Founded 1888 by Charles Edward during natural gas boom in central Indiana region. The unique opalescent glass was used by Louis Tiffany in his colorful stained glass designs and was a hit at the 1889 Paris Exposition. Despite initial success, the business failed financially. Luckily, other local businessmen bough the company and carried on production of its unique opalescent glass. Kokomo Opalescent Glass has been in operation for over 130 years and is the oldest art glass maker in the US. Their glass can be found all over the world, from cathedrals to Tiffany lamps and even throughout Disney World.
As part of a hosted visit by the Kokomo Visitors Bureau, I was given a free private tour of Kokomo Opalescent Glass by owner Jeff Shaw. During the tour, I learned about the history and process for making their famous glass sheets, plus other products and services offered. Kokomo Opalescent Glass offers public tours during week days for a small fee. At the end of the tour, guests get a free gift made in the studio, and can check out the gift shop. You’ll find more information on tours at the end of the article.
Kokomo Opalescent Glass Sheet Production
The main product, which you can watch in production on a tour, is sheets of their famous opalescent glass. The process begins by heating glass in one of a dozen pots in the kiln to 2500 degrees Fahrenheit. Standing fifteen feet away for just a minute or two is enough to make you sweat on a cool day. Metal oxides, such as cobalt or gold, are added to the molten glass to create different colors. Thousands of color combinations and textures can be produced here. Once mixed, the colored glass is ready for processing into sheets.
One or more workers, depending on the number of colors in the sheet, scoop the molten glass into calibrated ladles and run it over to the mixing table; tossing the glowing ball as they move across the room. Another artisan uses a metal rod to expertly mix the glass and feed it into a roller. The roller transforms the glass into a long sheet, which then moves through a long oven to slowly cool it and prevent cracks or shattering. At the end of the annealing oven, workers trim the glass into either long single sheets or 32 inch squares.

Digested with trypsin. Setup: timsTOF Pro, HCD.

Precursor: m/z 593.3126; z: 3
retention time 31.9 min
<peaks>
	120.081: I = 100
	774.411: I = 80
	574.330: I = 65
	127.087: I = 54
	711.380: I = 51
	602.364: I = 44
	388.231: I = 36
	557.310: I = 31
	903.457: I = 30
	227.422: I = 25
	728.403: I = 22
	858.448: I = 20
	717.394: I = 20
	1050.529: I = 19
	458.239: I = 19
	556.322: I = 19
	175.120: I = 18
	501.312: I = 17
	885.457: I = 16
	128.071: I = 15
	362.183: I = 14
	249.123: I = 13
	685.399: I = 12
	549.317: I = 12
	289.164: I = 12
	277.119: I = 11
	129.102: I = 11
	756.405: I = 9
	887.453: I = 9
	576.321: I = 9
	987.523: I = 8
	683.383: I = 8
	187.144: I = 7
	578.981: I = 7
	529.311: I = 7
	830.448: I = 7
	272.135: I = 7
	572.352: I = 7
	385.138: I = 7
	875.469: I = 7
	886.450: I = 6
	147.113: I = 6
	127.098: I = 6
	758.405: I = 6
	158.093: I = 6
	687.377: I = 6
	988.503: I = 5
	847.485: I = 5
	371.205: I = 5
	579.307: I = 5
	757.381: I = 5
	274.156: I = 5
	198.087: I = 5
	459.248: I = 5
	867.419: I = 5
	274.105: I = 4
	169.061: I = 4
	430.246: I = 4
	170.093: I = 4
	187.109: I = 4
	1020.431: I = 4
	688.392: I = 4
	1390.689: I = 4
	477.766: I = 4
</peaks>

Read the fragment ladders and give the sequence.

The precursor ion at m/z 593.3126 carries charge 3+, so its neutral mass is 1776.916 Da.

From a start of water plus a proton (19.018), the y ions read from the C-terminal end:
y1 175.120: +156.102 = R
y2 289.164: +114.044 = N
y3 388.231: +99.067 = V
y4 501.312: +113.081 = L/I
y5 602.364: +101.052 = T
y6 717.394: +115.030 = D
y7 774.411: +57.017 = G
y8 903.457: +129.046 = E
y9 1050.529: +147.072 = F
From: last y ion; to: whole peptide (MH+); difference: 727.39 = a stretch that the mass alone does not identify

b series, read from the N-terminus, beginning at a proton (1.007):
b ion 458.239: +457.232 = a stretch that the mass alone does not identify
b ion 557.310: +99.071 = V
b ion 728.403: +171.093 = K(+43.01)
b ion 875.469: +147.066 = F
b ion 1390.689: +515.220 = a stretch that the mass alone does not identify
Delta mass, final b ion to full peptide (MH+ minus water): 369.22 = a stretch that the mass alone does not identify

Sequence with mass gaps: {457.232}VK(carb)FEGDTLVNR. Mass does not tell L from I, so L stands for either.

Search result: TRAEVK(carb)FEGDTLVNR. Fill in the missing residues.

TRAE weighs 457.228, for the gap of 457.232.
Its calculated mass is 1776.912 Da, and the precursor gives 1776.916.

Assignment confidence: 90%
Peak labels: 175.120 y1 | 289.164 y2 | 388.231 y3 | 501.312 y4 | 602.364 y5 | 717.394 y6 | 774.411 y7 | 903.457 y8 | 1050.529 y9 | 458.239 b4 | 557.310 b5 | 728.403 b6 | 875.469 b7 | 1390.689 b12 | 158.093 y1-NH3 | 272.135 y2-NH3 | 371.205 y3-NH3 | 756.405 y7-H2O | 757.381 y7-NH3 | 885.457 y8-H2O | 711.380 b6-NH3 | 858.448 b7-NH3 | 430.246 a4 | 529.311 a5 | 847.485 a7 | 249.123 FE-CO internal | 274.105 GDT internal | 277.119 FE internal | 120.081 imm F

Sheets with imperfections are either crushed to be recycled in a new batch or sent to another artisan who will cut out usable sections. The majority of sheets are sold to large distributors. These orders are packed into wooden crates with plenty of protective insulation materials. Depending on the order, it can take two to four months to fill a request of various colors. Smaller sheets are also available for hobbyists or for restoration work. The factory has several rooms full of a mind boggling variety of glass colors and textures.
Other Kokomo Glass Products
In addition to their signature sheets, Kokomo Opalescent Glass has added new products to their factory. Colored, molten glass can be pressed into thick molds to create various standardized shapes. Awards and trophies of various colors and shapes can be engraved for customers. A glass blowing studio, similar to what most visitors will be familiar with, was added in the 1990s. Here they create items for sale, such as the popular roundels, figurines, and custom orders. Visitors will typically see glass blowing in action in the studio as part of the daily tours.
Kokomo Opalescent Glass offers a variety of classes ranging from making glass beads to more advanced glass blowing and creating stained glass windows. Professional in house restoration work is also available. New products are always in development, such as the bowl sinks and laminated glass counter tops I saw during my visit.
The Kokomo Opalescent Glass factory has been producing their unique glass for over 130 years. Times have changed, but they have stayed true to the process. In fact, there are original tables for making Tiffany glass sheets still on the shop floor along with texture rollers for creating glass used in restorations. Alongside the traditional craft, KOG has introduced new techniques and products to expand their business into the future.
Kokomo Opalescent Glass Factory Tours
The factory tour was more interesting than I had initially expected. Having seen glass blowing several times, I was expecting more of the same. Kokomo Opalescent Glass production is a very different process and well worth a visit. Due to the heat generated by the kilns and ovens, work shifts are early in the day, so public tours are offered Monday through Friday at 10:00am. Private tours can also be arranged at 9:00am. Be sure to wear closed toe shoes as this is a live factory and glass pieces may be on the floor; safety glasses are provided. The kilns generate a massive amount of heat, so be prepared for high temperatures at the start of the tour. At the end of the visit, guests get to pick out a free gift from the studio, such as a glass bead or panel. For more information on tours and retail operations, visit their official website.
Thanks to Jeff Shaw at Kokomo Opalescent Glass and the Kokomo CVB for the amazing tour. Find more fun activities in the area here and on the Kokomo Visitors Bureau website.